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College of Public Health

Health Rankings 2012
Contact: Brad Lifford
December 11, 2012

Tennessee again makes strides in U.S. health rankings

JOHNSON CITY Tennessee continues to receive encouraging news about its overall health, according to a report released today that assigned a numerical ranking to all 50 states.

Though Tennessee stands at No. 39 in the 2012 edition of "America's Health Rankings" the same as last year a number of indicators that helped determine the overall ranking are reason for the state's residents to take heart. Each December, there is great anticipation in particular at the East Tennessee State University College of Public Health, which regards the rankings as a barometer to gauge whether the state is moving ahead or slipping back.

Dr. Randy Wykoff, dean of the ETSU College of Public Health, said Tennessee clearly has forward momentum. He said one of the most encouraging markers is the Volunteer State's high school graduation rate, which is the nation's 24th best.

"For the first time since United Health Foundation began compiling this record, our state is now above the national average in terms of high school graduation rate, which bodes well for the future of Tennessee," Wykoff said. "As recently as 2005, we were 47th for the percentage of students who graduate."

United Health Foundation began reporting "America's Health Rankings" in 1990. The organization collates a wide spectrum of data points for such things obesity, childhood immunizations, primary care physicians per capita and public health funding.

Another positive indicator for Tennessee's future, Wykoff said, is the ranking for health determinants. Health determinants are the behaviors, social factors and related activities that reflect what people are doing to be healthier. In this area, Tennessee has improved to 35th. Health outcomes, which measure the state's illness and death rates, tend to reflect health behaviors from years past and, therefore, lag behind determinants. Tennessee currently ranks 42nd for health outcomes, so Wykoff said it stands to reason that, over time, outcomes will catch up and improve the state's overall ranking.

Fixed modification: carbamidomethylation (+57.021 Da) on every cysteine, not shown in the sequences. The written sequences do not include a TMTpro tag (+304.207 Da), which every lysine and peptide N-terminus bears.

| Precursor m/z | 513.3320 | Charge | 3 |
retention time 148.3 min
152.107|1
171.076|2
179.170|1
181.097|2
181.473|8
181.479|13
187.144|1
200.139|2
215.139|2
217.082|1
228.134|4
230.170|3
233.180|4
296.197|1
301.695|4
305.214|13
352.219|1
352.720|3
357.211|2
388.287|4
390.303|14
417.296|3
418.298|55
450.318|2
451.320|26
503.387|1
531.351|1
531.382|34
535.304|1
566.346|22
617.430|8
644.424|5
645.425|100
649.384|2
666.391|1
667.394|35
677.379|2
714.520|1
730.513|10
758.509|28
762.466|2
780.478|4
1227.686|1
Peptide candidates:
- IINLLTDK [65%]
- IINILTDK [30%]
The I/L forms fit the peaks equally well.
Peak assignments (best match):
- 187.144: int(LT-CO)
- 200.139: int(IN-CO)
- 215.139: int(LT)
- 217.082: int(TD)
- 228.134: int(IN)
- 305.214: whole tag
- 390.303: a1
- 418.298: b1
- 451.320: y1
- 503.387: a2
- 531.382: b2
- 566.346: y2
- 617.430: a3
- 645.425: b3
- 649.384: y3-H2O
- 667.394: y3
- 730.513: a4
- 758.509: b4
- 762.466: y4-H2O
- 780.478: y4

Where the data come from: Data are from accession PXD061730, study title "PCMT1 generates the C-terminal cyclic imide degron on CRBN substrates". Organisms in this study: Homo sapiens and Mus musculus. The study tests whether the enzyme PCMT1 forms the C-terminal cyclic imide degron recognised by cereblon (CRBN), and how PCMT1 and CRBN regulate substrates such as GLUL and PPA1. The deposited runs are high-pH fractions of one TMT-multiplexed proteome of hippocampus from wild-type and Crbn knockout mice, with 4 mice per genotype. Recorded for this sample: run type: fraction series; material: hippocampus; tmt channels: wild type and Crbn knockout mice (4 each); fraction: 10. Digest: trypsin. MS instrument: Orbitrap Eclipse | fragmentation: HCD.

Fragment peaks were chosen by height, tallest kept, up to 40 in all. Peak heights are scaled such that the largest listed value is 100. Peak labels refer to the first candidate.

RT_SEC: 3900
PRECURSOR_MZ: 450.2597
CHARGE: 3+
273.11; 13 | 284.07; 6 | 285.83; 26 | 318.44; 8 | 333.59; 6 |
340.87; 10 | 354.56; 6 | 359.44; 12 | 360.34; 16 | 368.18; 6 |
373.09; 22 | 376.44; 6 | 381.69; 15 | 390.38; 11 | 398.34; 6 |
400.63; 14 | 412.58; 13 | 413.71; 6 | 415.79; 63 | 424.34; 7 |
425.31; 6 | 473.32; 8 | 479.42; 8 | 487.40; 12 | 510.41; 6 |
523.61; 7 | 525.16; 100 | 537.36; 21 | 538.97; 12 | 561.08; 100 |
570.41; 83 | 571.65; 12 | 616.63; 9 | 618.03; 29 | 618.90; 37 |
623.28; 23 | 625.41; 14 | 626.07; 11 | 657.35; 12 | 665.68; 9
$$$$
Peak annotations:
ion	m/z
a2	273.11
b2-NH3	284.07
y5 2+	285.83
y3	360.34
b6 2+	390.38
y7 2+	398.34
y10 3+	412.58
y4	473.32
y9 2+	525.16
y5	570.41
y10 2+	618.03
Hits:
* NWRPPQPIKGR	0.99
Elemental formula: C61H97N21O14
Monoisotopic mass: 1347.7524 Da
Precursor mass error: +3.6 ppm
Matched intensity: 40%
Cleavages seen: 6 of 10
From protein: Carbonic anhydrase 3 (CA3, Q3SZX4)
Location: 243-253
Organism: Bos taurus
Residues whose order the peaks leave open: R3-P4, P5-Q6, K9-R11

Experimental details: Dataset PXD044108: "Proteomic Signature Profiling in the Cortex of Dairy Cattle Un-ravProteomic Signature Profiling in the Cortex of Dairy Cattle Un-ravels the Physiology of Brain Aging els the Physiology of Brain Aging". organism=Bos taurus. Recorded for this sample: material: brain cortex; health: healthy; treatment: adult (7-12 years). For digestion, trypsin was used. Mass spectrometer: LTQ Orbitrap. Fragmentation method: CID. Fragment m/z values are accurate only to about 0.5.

ETSU has become well-known for the button pins that the College of Public Health produces each year in conjunction with the rankings. Wykoff knows them so well that he can rattle off where Tennessee has landed from 2005 through 2012: "48, 47, 46, 47, 44, 42, 39, 39," Wykoff said.

The college has given away thousands of button pins that bear the ranking with a slash through the numeral, and this year, ETSU can simply do a re-order of the slashed 39. Last year's ranking was regarded as a watershed moment because it was Tennessee's highest ranking ever.

"We've been moving in the right direction," Wykoff said. "While 39th is a great improvement over the recent past, there's still much work to be done. It will take a concerted, combined effort by businesses, schools, faith-based institutions and, most importantly, families and individuals to keep us trending upward."

The complete rankings are available at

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